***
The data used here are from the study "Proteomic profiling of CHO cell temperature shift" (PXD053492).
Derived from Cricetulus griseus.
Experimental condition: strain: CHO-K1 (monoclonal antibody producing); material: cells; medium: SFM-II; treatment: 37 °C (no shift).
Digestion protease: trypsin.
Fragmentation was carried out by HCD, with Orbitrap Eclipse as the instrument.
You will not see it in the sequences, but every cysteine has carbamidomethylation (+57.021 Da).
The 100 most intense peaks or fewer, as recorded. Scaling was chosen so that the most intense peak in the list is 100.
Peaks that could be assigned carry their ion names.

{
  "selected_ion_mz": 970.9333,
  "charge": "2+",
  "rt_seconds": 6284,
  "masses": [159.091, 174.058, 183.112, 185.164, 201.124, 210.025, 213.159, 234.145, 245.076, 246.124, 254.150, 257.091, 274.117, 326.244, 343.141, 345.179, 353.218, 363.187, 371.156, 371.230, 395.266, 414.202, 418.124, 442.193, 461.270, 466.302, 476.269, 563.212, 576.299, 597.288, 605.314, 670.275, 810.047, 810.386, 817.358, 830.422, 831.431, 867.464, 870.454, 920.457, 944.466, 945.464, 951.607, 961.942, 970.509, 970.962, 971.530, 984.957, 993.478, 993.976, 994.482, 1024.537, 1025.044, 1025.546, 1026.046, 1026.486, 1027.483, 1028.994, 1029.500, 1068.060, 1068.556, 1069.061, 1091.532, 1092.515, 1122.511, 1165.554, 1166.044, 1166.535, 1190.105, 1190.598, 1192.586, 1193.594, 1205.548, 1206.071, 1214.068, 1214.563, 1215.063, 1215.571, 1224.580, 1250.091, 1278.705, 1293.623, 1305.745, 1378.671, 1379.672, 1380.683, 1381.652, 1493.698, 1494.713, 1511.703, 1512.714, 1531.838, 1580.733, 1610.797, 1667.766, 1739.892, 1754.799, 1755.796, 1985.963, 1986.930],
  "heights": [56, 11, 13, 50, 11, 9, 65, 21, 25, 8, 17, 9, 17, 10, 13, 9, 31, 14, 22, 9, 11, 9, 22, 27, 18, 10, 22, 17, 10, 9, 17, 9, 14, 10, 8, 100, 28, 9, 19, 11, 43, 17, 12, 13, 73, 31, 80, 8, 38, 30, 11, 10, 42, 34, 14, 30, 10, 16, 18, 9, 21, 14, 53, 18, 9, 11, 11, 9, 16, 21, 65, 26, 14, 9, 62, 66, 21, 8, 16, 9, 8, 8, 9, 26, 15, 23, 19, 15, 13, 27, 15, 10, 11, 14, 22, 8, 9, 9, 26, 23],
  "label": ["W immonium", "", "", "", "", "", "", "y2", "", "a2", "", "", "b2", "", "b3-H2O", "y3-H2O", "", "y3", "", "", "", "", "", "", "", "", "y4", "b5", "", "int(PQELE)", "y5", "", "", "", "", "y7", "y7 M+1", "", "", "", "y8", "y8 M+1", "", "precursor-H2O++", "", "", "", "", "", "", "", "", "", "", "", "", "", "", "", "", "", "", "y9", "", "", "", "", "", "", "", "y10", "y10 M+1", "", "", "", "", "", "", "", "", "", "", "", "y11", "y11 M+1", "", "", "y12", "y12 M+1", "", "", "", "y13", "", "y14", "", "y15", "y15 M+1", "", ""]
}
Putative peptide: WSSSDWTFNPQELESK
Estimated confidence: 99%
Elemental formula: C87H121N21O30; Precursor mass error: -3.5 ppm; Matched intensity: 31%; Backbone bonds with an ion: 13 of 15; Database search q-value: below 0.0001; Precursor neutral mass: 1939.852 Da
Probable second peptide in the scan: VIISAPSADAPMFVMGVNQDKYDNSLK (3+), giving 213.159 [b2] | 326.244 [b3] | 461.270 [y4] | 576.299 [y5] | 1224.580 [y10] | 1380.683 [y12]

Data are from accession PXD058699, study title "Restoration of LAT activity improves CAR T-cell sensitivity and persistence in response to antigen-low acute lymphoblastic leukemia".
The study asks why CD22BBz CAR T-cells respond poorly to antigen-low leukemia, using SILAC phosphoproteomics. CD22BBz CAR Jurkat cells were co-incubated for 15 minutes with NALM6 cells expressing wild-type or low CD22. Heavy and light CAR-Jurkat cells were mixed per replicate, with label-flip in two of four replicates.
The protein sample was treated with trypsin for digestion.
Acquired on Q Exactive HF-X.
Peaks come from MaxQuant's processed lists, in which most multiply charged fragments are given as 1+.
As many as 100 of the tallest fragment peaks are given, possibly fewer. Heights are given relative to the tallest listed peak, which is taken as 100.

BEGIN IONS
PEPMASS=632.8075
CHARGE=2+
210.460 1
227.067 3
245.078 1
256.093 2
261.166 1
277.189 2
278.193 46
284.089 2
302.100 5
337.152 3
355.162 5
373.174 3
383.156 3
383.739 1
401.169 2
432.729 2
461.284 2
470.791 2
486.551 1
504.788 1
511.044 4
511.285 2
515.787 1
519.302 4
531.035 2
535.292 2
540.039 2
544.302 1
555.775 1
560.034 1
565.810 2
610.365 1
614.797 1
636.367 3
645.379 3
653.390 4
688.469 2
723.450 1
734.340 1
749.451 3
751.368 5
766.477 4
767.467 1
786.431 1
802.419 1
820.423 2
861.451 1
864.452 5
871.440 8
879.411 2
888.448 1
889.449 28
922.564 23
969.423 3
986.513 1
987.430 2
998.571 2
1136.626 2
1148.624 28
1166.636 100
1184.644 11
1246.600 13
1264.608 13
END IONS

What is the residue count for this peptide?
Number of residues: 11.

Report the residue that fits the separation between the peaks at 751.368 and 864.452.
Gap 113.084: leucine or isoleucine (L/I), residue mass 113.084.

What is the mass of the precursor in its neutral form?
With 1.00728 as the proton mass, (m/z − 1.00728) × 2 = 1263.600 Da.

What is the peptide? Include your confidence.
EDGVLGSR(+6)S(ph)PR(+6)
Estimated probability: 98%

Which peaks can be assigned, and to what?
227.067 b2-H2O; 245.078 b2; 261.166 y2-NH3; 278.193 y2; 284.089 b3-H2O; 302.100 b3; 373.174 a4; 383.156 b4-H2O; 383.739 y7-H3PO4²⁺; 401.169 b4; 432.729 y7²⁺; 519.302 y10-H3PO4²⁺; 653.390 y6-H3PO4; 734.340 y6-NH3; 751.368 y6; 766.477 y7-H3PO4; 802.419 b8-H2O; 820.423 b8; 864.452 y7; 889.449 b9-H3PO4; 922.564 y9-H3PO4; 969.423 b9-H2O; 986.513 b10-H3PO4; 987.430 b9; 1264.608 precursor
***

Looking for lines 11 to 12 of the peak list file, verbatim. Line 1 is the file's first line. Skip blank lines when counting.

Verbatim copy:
  "charge": "2+",
  "rt_seconds": 6284,